I was hurt because I’m one of the people who speak up. I’m not always great at speaking up. I don’t always know the right thing to say. But I frequently speak up. I try. The commentary drawing conclusions about Cecil the Lion and #blacklivesmatter seemed really unfair. I’m an activist and I hold my activism close. I felt hurt that I was being accused of somehow being insensitive about black lives because I’m a white person who cares about animals and a specific lion.

I’m also a queer person and I care about transgender lives.  I care about all the issues listed in the commentary above and I cared about those issues before the mainstream media found a poster child to make it cool and host a reality show about it.

I give a shit.  I have always given a shit.  I have been very loud about giving a shit.  I have never been ashamed about the fact that I give a shit. You can call me a bitch but I still give a shit.  I give a shit about the things worth giving a shit for.

This whole lion thing, and the subsequent intricacies, really caught me by surprise. Lions, animals, and the injustice perpetrated against endangered animals should be a totally non-controversial, legitimate thing to fight for.  Caring about Cecil and publically voicing my opinion should be a social-justice no-brainer. Right?

No.  Not so much.

I initially felt really defensive.  I was mad.  I am a shit-giving activist and I try to consider everyone.  All the time.  Always.

But then I realized something.

Most white people, or folks of privilege, do not understand that worrying about the death of a lion is a privilege. Worrying about something other than yourself is a privilege.  Room to worry about a dentist and the animal he killed is room to worry. Room to worry is a privilege. Room to worry is a privilege that people of color do not have.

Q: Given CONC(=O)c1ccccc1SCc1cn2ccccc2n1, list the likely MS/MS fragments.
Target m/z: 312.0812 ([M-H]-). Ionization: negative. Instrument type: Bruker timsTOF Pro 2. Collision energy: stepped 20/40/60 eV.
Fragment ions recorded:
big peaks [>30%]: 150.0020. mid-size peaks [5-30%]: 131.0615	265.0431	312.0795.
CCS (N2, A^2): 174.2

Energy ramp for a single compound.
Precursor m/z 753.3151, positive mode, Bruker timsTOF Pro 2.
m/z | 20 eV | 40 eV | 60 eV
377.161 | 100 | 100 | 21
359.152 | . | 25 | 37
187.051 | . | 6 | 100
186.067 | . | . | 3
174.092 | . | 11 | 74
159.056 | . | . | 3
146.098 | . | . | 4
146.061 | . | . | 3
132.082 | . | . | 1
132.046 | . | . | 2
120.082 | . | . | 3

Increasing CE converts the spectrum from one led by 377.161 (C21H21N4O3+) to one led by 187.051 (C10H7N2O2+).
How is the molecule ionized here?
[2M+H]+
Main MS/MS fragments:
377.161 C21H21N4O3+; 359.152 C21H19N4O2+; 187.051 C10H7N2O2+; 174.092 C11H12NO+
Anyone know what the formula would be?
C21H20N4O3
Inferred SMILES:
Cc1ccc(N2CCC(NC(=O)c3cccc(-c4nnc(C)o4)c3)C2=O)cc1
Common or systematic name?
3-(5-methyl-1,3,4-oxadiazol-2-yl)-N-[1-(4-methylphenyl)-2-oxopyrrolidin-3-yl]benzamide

People of color have their worry filled up. Filled to the brim. With their families, children, neighbors, themselves. They worry about being pulled over. They worry about being shot at by police officers. People of color worry about being pulled from their vehicles.  They worry about dying in jail. They worry about being murdered by those who are sworn to protect the law. They worry about the law.  They worry about the laws of this land. They worry about history and gerrymandering and voter disenfranchisement. They worry every second of every moment. They worry deeply when their children are out of their sight, especially if said child is a young man of color. They worry in a very real way and for several very real reasons.

For white people, and other people of privilege, being an activist for Cecil the Lion, or for people of color, or for LGBTIQ people, or for others who are disenfranchised, seems like the right thing to do. White folks have the time and the privilege to decide when it’s time to worry. We have the privilege to pick our battles. We can decide about Cecil the Lion.  We can decide on our issues and which issues need address.

For white people, it seems like the issues we pick are separate and deliberate.  It seems that our issues are mutually exclusive. They’re just issues.  When white people become activists, we decide what matters; we pick our battles.  We decide on Cecil the Lion. Or we decide on Sandra Bland.  Or we decide on Michael Brown.  Or we decide on Green Peace.  Or we decide on Relay for Life.  We decide to feed the hungry or to build a garden or to donate to National Public Radio.  We decide where to give our time and money.

For white people, and people of privilege, we can separate our issues and decide how to spend our time and our “activist moments.”

People of color do not have the same luxury.

Terrorism, Racism, and the Bullshit We Tell Ourselves

“If you are neutral in situations of injustice, you have chosen the side of the oppressor.”        -Desmond Tutu

In March of 2003 I remember staring at my television in disbelief. I kept flipping through the major news channels in hopes that something would change. One of the major news stations had a countdown clock ticking off the seconds of George W. Bush’s ultimatum to Saddam Hussein; Saddam and his sons were to leave their country by a certain time or the United States would invade Iraq. 57, 56, 55, 54… The clock counted down.

When the clock got to zero I turned white and collapsed to the floor. I felt frantic. I laid on the wooden floor of my Sacramento apartment and sobbed. I cried like a child who couldn’t find her blanket. I wailed and gulped between gasps for breath. Looking back, it seems a reasonable reaction. We were at war.